Fractions, fractions everywhere! Pizzas get cut into 8 slices, soda comes in 6-packs, automobile tires are needed in sets of 4, and—since we recently passed Valentine’s Day—lovers come in pairs of 2. With so many things getting “fractioned” in the world, it must go without saying that everyone loves fractions! No? Not everyone? Okay . . . most people love fractions! Still no? Some people maybe? Almost no one? Just me?! Hmm . . . that’s awkward . . . well, why don’t we discuss them then?
From as early as middle school, I can remember fractions bothering many of my fellow classmates. Sure, they were only made up of numbers, but that mystical fraction bar thing had plenty of folks confused. And when the denominator (that’s the bottom number, for those of you who may be a bit rusty!) gets large, the possibility of fainting increases exponentially. (Hey, one … Read full post
While making a factor tree may certainly bring back some fond (or not-so-fond) memories of grammar school, it has the added bonus of bringing a powerful weapon to the already strong arsenal of any GRE student.As any Kaplan GRE Expert will attest to, the Quantitative section of the GRE is a test of concepts, not numbers.And it is a psychological test, as well – the testmakers like to intimidate the rookie test-taker with large, unmanageable-looking numbers.But there is always a method to their madness, a reason for selecting the specific numbers they do.
First, we should review the basics of how to find prime factors . . . using a garden-variety factor tree whose fruit is composed of the essence of any positive non-prime integer.Suppose we want to find the prime factors of 60:
We can start with any two factors of 60 that are each less than 60 but … Read full post
Congratulations on taking a critical step toward GRE success by taking a Kaplan GRE practice test! Whether you take your first GRE practice test as a student in one of our Kaplan GRE courses, or you sign up for one of our free Kaplan practice tests, the experience of taking a full-length practice GRE is an important first step on your journey to mastering the GRE. If you would like to take a free practice test, you can enroll to take one either through our Kaplan Classroom Anywhereplatform (I’ll be excited to see you there if I’m your presenter!) or in a city near you. So many potential future graduate students walk into the real GRE without going through this experience, so it can be a real leg up – at no expense to you other than a couple hours of your time.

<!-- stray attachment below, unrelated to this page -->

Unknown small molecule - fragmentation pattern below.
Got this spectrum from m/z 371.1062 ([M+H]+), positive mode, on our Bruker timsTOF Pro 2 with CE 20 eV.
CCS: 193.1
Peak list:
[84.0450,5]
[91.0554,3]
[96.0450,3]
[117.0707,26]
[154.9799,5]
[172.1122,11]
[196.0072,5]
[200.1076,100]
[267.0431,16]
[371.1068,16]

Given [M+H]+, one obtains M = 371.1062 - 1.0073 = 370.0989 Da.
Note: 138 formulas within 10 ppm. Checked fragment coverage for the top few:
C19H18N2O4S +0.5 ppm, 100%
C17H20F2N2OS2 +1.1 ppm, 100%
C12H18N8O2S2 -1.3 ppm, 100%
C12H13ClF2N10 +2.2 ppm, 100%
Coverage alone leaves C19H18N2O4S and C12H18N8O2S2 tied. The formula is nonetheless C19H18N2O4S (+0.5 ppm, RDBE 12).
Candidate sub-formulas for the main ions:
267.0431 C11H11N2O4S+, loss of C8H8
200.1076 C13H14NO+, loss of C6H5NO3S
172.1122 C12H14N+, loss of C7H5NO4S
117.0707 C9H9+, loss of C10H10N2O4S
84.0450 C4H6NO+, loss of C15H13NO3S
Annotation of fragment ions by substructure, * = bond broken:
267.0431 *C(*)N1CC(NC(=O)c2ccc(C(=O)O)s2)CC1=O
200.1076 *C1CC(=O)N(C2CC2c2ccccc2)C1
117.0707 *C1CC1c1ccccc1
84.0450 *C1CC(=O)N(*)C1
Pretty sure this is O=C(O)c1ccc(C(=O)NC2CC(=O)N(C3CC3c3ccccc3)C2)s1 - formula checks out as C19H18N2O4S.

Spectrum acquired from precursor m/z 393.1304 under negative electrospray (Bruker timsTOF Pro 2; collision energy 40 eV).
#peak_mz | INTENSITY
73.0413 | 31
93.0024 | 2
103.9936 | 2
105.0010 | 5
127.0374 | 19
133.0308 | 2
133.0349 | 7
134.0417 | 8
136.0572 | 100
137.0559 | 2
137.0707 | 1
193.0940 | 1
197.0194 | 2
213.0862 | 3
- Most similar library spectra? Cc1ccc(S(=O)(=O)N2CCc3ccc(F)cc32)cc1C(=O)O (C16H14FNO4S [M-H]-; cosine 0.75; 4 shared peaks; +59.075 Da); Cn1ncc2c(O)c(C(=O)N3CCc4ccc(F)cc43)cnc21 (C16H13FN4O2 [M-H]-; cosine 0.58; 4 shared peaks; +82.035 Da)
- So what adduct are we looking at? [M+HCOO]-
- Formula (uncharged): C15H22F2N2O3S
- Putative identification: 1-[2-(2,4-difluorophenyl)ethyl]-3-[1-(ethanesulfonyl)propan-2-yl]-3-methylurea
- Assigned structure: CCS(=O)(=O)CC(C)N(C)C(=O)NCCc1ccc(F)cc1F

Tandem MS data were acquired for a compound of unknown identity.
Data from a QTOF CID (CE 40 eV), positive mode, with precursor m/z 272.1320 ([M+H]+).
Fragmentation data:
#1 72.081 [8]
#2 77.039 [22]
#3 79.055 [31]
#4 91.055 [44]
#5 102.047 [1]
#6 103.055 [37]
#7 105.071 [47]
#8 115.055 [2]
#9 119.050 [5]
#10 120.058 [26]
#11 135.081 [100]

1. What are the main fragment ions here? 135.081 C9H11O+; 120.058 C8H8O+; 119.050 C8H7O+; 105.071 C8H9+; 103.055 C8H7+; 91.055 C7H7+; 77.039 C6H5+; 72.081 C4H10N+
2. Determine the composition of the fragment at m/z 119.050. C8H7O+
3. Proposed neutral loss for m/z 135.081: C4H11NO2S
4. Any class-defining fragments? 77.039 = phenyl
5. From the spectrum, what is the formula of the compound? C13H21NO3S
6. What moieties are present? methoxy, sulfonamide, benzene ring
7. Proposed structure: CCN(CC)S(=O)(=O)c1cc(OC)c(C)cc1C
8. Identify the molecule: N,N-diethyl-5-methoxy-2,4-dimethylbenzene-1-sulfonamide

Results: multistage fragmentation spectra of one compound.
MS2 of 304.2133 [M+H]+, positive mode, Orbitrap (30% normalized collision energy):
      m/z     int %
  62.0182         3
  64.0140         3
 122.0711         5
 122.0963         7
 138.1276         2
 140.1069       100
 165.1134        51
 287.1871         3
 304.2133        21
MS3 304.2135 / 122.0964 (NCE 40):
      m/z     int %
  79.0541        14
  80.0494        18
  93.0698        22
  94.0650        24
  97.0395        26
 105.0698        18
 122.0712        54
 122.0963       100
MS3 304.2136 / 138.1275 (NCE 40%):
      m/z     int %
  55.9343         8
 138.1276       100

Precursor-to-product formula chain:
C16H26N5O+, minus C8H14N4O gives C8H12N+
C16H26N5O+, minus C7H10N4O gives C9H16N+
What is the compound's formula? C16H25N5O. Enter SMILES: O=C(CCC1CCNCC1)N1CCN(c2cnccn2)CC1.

This first practice test
The GRE General Test has not changed much since 2002, when the Analytical Ability section was replaced with the Analytical Writing Assessment. In 2007, the GRE testmaker planned to make a number of big changes to the GRE, but abandoned those plans several months prior to implementation. However, in August 2011, it appears that the most sweeping changes in the history of the GRE will be put into effect.
I’d like to introduce you to one of the many big changes that are coming to the GRE: the type of test you’ll take.
Prior to August 2011, the GRE is a Computer Adaptive Test—a CAT. This means that the test adapts to your performance at the question level. Here’s how the current GRE works:
• Each time you begin a section, the first question you see will be of medium difficulty. Answer this question correctly, and your score … Read full post
One way the testmaker achieves the goal of making questions in the high difficulty ranges is through a combination of little-tested topics and intimidatingly complex answer choices.
Consider a rather typical “combined work” problem:
Mark can build a bookcase in 5 hours. Kevin can build an identical bookcase in 7 hours. How long would it take for the two of them, working together at these same rates, to build both bookcases?
Well, sure, there is a formula for solving combined work problems. But let’s be honest here: you have quite a few formulas and math facts to memorize and understand in order to be successful on the GRE. The combined work formula should be waaaaay down on your priority list.
But wait! This doesn’t mean you give up on the problem. First, look at the answer choices:
(A) 2 hours 55 minutes
(B) 4 hours 45 minutes
(C) 5 … Read full post